Dementia Coalition working to make the Outer Banks friendly to those with dementia and their caregivers
By Hannah Lee Leidy/Correspondent
Perhaps you’ve seen the small purple seahorse dotting the doors and windows of restaurants and businesses around the Outer Banks. The subtle decal identiﬁes dementia-friendly businesses where staff members are trained to identify individuals with dementia and foster compassionate and supportive environment for them and their caregivers.
Don’t be deceived by the small sticker. It represents an ambitious push to make the area the ﬁrst dementia-friendly community in North Carolina, spear-headed by the Outer Banks Dementia Friendly Coalition.
The movement began in 2014 by the Outer Banks Dementia Task Force, now the Outer Banks Dementia Coalition, a 501(c)(3) nonproﬁt. A community assessment conducted by the hospital and health department that deter-mined the area suffered from a dearth of services and support for people living with dementia and their caretakers.
“On the beach we don’t have the same services as they have in bigger cities,” says the coalition’s chairman and co-founder Dianne Denny. “Often-times, the caregiver is forgotten, and they need assistance.”
“We formed to be help-ing hands for caregivers,” Jan Collins agrees, member and other co-founder of the coalition.
The coalition’s group of volunteers, hospital personnel and representatives from community sectors (including the police, social services and business owners) collaborates to create and implement strategies that make the Outer Banks a safe, accepting and supportive community for people living with dementia and their caregivers. They conduct staff trainings at local businesses; offer educational programs, support groups and one-on-one counseling for caregivers; advocated for a dementia specialist on the beach, and started the annual Walk to End Alzheimers.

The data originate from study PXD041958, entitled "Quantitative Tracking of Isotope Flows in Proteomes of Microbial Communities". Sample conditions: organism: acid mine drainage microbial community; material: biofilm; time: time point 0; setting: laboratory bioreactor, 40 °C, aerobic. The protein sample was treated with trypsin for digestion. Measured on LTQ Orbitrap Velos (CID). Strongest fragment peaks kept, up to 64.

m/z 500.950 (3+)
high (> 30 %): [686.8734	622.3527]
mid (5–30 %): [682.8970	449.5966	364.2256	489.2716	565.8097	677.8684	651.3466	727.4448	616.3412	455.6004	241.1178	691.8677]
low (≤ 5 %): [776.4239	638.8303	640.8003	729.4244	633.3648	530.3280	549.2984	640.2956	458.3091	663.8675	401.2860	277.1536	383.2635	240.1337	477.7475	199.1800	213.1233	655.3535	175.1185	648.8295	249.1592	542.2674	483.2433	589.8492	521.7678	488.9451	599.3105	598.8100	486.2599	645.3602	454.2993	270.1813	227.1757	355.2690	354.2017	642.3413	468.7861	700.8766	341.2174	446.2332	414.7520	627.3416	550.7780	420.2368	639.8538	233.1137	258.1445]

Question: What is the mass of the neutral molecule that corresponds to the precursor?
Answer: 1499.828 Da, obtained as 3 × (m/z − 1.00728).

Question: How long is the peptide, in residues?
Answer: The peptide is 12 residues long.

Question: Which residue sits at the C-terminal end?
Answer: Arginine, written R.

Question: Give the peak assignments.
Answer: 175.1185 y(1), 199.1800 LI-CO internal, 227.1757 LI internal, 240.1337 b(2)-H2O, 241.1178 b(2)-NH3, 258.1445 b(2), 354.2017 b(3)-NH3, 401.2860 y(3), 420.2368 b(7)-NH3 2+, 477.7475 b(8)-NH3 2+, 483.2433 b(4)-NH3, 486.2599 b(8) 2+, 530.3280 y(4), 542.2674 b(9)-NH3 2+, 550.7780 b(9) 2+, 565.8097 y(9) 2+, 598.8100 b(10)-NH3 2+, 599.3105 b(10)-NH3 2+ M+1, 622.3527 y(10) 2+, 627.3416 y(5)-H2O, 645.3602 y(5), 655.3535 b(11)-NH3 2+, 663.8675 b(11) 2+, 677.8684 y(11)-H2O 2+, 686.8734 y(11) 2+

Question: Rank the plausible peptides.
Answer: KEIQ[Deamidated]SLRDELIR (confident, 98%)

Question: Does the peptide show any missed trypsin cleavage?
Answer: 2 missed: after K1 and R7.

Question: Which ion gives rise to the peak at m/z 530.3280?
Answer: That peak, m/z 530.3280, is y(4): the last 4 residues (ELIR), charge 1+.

“Our biggest goal is to educate the public at large that caregivers can get support,” Collins says.
Denny and Collins know about the value of supporting caregivers from ﬁrst-hand experience: Collins comes from a nursing back-ground, and she spent 10 years caring for her mother, who had Alzheimer’s. Denney worked in senior living for 30 years, witnessing dementia’s effect on residents and their loved ones. In 1995, her own father was diagnosed with Alzheimer’s.
“It’s funny how you get put in a certain place so that you can help those that need help,” she says.
The coalition’s ﬁrst goal targeted the Outer Banks Hospital. They trained pr actioners, nurses, administrators, ﬁrst responders and anyone who comes into contact with patients. They show them how to interact with patients with dementia in a way that made them feel safe, cooperative and comfortable. Patients’ rooms have that signature purple seahorse posted outside the door as an indicator to staff.
The coalition’s work resulted in the Outer Banks Hospital becoming North Carolina’s ﬁrst dementia-friendly hospital.
“The dementia-friendly designation is one that the hospital is pioneering and sharing with other health systems across the country,” Denny says.
This laid the ground work for the coalition’s efforts to turn the Outer Banks into a dementia-friendly community at the larger level.